Is there an advantage to buying an insert liner (Kobe hood)?

wi-sailorgirlFebruary 5, 2013

We're getting a Kobe insert vent hood to go inside a custom wood mantel-style hood that our cabinet maker is building. Currently, and for the foreseeable future, we have a 30-inch dual-fuel Jenn-Air. Although our current range has a downdraft vent, we are installing a traditional overhead vent not only for better performance now but so that we will have more flexibility when it comes time to replace our range. Hopefully that won't be for awhile, but if were choosing today I'd go with professional-type range, a wolf, bluestar, culinarian, viking, etc., still in the 30-inch size.

We are planning on a 38-inch wide mantel hood (for looks more than anything) that we'll put the insert into. Originally my plan was to get the 30-inch Kobe built in, with a stainless liner, that takes the width out to about 34.5 inches.

Now I see that a new 36-inch built-in (750 cfm) is available that is the same width as the 30-inch with a line (don't know why a 36-inch hood is really 34-3/8th inches, but whatever) and actually about an inch less deep.

By the time I buy the 30-inch plus a liner (which I thought would help keep things clean under the larger mantel hood), it's actually MORE than the 36-inch insert alone (there doesn't seem to be a liner option for that one at this time).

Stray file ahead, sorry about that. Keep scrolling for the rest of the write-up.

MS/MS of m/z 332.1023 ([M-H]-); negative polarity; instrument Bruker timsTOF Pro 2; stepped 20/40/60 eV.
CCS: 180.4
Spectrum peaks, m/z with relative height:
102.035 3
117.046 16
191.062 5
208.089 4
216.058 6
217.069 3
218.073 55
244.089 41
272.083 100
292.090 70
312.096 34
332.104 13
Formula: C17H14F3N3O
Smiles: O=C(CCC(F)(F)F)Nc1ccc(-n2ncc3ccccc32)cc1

Given that the larger insert itself would hopefully protect the underside of the mantel hood as I had hoped the liner would and that general recommendation here is to go a bit larger than the range, it seems like this is an obvious choice to go with the larger 36-inch hood vs. the 30-inch plus liner combo, or am I missing something here?

Here is a link that might be useful: Kobe built-in hoods specs

This post was edited by wi-sailorgirl on Tue, Feb 5, 13 at 18:00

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I think it is called a 36" hood because it fits inside a 36" cabinet, or should at any rate.

And yes, the 36 built-in would be better in my opinion.

The thing I have with that 'liner' is that it is flat rather than 'trapezoidal' or more funnel-like. If it were shaped more like a funnel, then the smoke/hot gasses would be 'funneled' into the smaller insert. Being flat like that, the rising 'effluent' would just roll off the front into your face and the sides under the adjacent cabinetry.

    Bookmark   February 6, 2013 at 12:35PM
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Thanks for the reply, weedmeister. I just wanted to make sure I wasn't missing something.

BTW, want to come to my house and take care of some weeds come May?

    Bookmark   February 6, 2013 at 2:08PM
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